Heroism Saves You: Everyday Hero, part 4

Simply being there to meet a need for someone is a game and life changer.

When I was putting my thoughts together for this last post in the everyday hero series, I remembered a speech that my niece Kelsey gave in her high school speech class many, many years ago. I wasn’t there for the speech, but her mom sent me a copy of the outline that Kelsey used to make her presentation.

I can’t remember how long I cried not only after reading my story through someone else’s eyes, but also thinking about the impact of our decision to adopt Juliana. In her own words, Kelsey outlined our trials through infertility, and the joys and difficulties faced when Juliana and then Jessa came along. Here is the conclusion of Kelsey’s speech titled, My Hero:

My Aunt Sabrina continues to love her husband and her family.

~My aunt is my hero because she continues through her life living in joy.

~She hasn’t and never will give up on Juliana.

~She continues to love and care for her.

~She has taught me to rejoice in the Lord always, even when life gets tough.

~If I could tell her one thing, it would be that she is an amazing, beautiful woman who has been an excellent example to me.

And that is why my Aunt Sabrina is my hero.

When people see us with Juliana and learn about her challenges, they praise us for our courage and strength. They tell us how lucky she is to have us. We’ve thought some about that, but Lamar and I see things differently. She saved us too.

We wanted to be parents. We wanted to have a family and she made that dream come true for us. I’m a different me; a better me since she came into our lives. I get to tell our story and touch others through this blog. It wouldn’t be possible if Juliana hadn’t saved the day for us.

I can’t attest to it in every situation, but I believe that’s the way it is with everyday heroes. You affect change in the lives of the people for whom you show up. While you are busy saving the day for them, they save the day for you.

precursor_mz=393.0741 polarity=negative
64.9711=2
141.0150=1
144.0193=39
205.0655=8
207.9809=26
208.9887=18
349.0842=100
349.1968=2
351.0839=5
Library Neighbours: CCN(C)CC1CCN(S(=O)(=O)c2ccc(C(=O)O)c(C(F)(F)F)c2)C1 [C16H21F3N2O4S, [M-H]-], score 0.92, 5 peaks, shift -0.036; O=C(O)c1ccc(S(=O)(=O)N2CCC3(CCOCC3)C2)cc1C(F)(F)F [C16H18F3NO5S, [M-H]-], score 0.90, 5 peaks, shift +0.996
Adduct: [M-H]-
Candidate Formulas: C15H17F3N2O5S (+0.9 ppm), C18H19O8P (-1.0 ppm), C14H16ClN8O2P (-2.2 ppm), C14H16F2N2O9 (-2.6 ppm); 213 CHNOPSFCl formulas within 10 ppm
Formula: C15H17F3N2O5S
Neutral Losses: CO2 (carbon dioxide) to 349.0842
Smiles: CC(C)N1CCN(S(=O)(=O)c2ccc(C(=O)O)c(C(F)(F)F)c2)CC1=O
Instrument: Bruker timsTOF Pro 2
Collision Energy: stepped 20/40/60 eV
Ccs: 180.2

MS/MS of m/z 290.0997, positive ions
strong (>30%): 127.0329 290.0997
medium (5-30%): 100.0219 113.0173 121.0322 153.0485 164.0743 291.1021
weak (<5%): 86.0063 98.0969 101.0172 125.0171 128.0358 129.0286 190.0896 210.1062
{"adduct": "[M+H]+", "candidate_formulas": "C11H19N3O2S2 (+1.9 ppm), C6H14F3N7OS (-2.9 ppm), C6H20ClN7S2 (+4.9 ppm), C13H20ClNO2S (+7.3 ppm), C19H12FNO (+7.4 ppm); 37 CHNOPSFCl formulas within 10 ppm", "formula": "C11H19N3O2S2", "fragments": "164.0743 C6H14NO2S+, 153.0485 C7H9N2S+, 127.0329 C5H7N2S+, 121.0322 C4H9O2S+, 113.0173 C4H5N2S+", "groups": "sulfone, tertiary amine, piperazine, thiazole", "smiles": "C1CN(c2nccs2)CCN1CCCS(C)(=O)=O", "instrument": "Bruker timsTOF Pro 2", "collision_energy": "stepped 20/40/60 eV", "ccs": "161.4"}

The time has gone so fast in this series. I’ve laid out what everyday heroism means to me and by doing so I hope it has a different meaning for you. Simply being there to meet a need for someone is a game and life changer.

I’ve put it out there the best I know how. I hope it will make a difference in some lives. Showing up certainly changed us.

When the next chance comes, will you step up to be an everyday hero? You never know what awaits you.

Obstacles in Heroism: Everyday Hero Part 3

It’s hard to be there for others when stifled by self-doubt. We could find ourselves believing that we’re not ENOUGH to be an everyday hero. It’s simply not true.

The other day I was reading an interview in the Atlanta Journal Constitution with former first lady Rosalynn Carter. She turned 90 on August 18th and is still quite active with a legacy of advocacy and do-gooding that would put anyone to shame.

I did a backtrack when I read this in the article, “I turned 50, and I thought that was really bad.” She was turning 50 and living in the White House. In that moment, it didn’t matter that she lived in the most powerful house in the United States. Self-doubt can hit anyone, anywhere.

I was reminded of how vulnerable we are to our own thoughts. The messages that run through our minds that can limit us.

I do it. Rosalynn Carter did it. You probably do it too.

In the interview, the former first lady said she wish she could go back to reassure her younger self “that you can have a full life after 50.” There are bad messages that play in our heads that tell us we aren’t  enough–young enough, smart enough, or maybe even wealthy enough.

That’s the rub I want to uncover.